Mannerist took the mantle of Tintoretto
|Jacopo Negretti, the Venetian artist better|
known as Palma Giovane
Essentially a painter of the Italian Mannerist school, Palma Giovane's style evolved over time and after the death of Tintoretto in 1594 he became the most revered artist in Venice.
He became in demand beyond Venice, too, particularly in Bergamo, the city in Lombardy that was a dominion of Venice, and in central Europe. He received many commissions in Bergamo and was often employed in Prague by the Habsburg Emperor, Rudolph II, who was a noted art connoisseur.
Palma had been born into a family of painters. His great uncle, also called Jacopo, was the painter Palma Vecchio - Palma the Elder - while his father, Antonio Negretti, was a pupil of the elder Palma’s workshop manager, Bonifacio Veronese, whose shop and clientele he inherited after the latter’s death.
The younger Palma is said to have developed his skills making copies in the style of Titian, although the claim in some biographies that he worked in Titian's workshop in Venice is now thought to be incorrect. What is not disputed is that when Titian died, in 1576, Palma was entrusted with finishing his last work, the Pietà, in the Accademia in Venice.
In 1567, Guidobaldo II della Rovere, Duke of Urbino, had recognised Palma’s talents and sponsored him to further his education in Rome, where he remained until about 1572.
|Palma Giovane's 1620 Lamentation of Christ,|
at the National Gallery of Art in Washington
Mannerism, from the Italian word maniera, meaning style, is characterised by frequently complex figures with elongated features, often given exaggerated, unusual poses. It is seen as a reaction to High Renaissance art, which emphasised proportion, balance and idealistic beauty.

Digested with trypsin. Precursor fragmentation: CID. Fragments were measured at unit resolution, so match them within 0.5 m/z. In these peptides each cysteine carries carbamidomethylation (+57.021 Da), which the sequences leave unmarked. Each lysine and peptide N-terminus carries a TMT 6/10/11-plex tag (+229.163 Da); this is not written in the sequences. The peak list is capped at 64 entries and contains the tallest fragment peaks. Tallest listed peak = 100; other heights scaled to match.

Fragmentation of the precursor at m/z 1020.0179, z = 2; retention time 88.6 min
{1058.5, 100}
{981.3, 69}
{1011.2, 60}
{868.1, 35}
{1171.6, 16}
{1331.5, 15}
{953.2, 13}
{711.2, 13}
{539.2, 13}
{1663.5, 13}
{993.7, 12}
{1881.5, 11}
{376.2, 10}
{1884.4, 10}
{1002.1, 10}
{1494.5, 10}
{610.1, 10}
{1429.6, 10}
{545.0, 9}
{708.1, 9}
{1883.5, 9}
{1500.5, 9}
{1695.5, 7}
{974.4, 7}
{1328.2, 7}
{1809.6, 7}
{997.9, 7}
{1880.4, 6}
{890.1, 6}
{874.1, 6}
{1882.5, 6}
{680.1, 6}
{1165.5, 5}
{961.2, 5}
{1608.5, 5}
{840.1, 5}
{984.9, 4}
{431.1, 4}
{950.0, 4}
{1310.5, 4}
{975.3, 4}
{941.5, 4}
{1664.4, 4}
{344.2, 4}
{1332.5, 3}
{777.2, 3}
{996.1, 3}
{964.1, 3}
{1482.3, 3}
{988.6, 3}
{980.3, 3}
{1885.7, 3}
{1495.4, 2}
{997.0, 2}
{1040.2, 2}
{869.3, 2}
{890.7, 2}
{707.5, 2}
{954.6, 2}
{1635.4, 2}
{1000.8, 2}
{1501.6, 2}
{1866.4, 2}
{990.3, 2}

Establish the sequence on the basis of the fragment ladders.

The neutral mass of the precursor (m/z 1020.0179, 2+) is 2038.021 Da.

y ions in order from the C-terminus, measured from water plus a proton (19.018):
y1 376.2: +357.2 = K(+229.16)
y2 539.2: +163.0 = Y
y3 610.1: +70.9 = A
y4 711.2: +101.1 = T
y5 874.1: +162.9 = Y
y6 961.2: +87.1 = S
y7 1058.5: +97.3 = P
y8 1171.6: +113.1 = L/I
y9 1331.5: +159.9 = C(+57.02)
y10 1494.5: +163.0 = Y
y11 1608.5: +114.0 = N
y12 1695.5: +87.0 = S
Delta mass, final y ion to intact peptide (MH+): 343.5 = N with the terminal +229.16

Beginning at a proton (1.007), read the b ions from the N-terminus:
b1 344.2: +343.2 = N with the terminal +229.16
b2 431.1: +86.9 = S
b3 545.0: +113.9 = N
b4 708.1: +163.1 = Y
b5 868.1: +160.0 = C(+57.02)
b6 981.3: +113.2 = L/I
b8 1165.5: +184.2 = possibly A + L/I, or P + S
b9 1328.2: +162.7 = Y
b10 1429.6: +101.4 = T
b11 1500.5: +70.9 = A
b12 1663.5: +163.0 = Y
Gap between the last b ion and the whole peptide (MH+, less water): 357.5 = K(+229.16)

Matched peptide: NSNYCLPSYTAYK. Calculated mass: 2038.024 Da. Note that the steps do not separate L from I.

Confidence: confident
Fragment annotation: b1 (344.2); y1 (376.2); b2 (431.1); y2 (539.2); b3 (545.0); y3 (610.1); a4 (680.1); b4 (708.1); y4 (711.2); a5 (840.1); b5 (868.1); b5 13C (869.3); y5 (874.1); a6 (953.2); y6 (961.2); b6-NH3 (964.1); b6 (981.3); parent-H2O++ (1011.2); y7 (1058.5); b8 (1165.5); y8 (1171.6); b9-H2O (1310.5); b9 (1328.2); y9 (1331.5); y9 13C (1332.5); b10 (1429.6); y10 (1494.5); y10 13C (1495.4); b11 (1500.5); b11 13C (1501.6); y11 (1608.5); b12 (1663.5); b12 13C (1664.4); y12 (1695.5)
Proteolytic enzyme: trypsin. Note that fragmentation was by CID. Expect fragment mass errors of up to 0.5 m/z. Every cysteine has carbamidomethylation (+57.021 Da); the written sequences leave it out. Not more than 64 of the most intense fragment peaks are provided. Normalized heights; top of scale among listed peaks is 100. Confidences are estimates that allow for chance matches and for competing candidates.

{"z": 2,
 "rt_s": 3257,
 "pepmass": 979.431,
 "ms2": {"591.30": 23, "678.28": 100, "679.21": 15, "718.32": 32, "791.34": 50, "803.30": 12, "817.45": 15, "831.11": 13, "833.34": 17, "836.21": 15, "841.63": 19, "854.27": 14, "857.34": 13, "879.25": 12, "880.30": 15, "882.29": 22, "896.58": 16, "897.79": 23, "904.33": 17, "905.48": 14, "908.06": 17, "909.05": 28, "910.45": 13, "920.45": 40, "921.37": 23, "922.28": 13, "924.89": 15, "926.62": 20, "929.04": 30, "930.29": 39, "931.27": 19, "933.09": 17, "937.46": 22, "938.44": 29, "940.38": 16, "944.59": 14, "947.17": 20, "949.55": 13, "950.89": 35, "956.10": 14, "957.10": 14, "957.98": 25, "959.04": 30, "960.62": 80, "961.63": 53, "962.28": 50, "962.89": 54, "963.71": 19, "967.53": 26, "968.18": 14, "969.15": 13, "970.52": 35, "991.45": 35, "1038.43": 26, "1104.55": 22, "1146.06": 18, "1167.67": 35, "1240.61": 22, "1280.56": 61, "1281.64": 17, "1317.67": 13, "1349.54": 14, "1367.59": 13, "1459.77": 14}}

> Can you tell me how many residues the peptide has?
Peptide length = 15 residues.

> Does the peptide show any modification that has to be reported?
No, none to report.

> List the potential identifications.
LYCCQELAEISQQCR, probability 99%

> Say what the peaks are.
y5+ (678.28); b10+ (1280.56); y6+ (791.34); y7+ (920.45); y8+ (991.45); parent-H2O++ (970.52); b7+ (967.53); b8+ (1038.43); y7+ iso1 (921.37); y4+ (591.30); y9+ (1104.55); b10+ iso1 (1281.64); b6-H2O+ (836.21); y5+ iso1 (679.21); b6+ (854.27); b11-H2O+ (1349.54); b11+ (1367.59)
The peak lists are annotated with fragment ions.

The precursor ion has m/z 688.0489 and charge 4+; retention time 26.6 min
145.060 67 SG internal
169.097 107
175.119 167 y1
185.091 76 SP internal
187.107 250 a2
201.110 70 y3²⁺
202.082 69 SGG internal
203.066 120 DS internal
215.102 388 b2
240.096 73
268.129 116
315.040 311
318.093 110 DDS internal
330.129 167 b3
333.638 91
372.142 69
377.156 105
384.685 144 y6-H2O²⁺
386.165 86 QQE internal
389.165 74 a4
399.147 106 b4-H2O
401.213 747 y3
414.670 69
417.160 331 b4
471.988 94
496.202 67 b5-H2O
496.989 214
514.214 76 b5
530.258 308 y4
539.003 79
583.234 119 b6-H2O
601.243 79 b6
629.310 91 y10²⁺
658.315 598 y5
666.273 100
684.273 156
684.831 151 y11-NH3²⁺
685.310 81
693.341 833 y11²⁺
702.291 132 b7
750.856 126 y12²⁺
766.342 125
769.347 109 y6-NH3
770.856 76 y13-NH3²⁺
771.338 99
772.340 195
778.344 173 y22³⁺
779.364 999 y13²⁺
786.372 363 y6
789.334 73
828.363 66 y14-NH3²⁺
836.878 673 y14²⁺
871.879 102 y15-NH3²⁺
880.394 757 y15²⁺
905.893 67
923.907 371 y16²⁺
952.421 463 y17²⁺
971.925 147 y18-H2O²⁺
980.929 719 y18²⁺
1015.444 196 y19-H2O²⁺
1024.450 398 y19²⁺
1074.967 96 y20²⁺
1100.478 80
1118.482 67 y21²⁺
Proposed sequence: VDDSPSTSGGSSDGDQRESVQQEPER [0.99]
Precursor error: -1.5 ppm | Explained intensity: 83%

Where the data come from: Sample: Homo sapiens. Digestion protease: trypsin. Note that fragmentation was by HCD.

By the mid-1580s Palma was incorporating Tintoretto’s versatile figure postures and echoes of Titian’s loose brushstrokes and emphasis on light.
Palma worked alongside Veronese and Tintoretto on the decorations in the Doge’s Palace, where he embraced the Venetian tradition. Some of his finest works were the cycles of large canvases he painted for schools or religious brotherhoods and for sacred buildings such as the sacristies of San Giacomo dall’Orio and the Gesuiti, the Scuola di San Giovanni Evangelista, and the Ospedaletto dei Crociferi.
His official commissions at the Doge's Palace included a magnificent portrait of Saint Pope Pius V, commissioned by the Bellanti Counts, an influential family in Tuscany. The painting left Italy after being bought by Major-General Sir Robert Dick, the British soldier and collector, before being returned by Roberto Gagliardi, an Italian art dealer based in London, who purchased it at Bonham's for display at the Museum of Art he established at Chianciano, not far from Siena.
After his death at the age of 80, Palma was interred in the Basilica dei Santi Giovanni e Paolo, a traditional burial place of the doges.
|The Basilica dei Santi Giovanni e Paolo in|
Venice, where Palma Giovane is buried
The huge Gothic Basilica dei Santi Giovanni e Paolo, where Palma Giovane is buried, is in the Castello district of Venice. It is one of the largest churches in Venice and after the 15th century the funerals of all Doges took place there. In all, it houses the tombs of 25 Doges. There are many works by Veronese in the Chapel of the Rosary, as well as paintings elsewhere by Lorenzo Lotto and sculptures by Pietro Lombardo. Outside is a statue of Bartolomeo Colleoni, the Bergamo condottiero (mercenary) and a former captain-general of the Republic of Venice, by Andrea del Verrocchio.
Several of Palma Giovane's works commissioned in Bergamo are on display at the Accademia Carrara, a magnificent palace just outside Bergamo's Città Alta that was built in the 18th century to house one of the richest private collections in Italy. Visitors can view works by the masters of the Venetian, Lombard and Tuscan Renaissances as well as great artists who came later, such as Lotto, Titian, Moroni, Rubens, Tiepolo, Guardi and Canaletto. The gallery, in Piazza Giacomo Carrara, is open Monday, Wednesday and Thursday (10am to 7pm); Friday (10am to 12 noon) and Saturday and Sunday (10am to 8pm).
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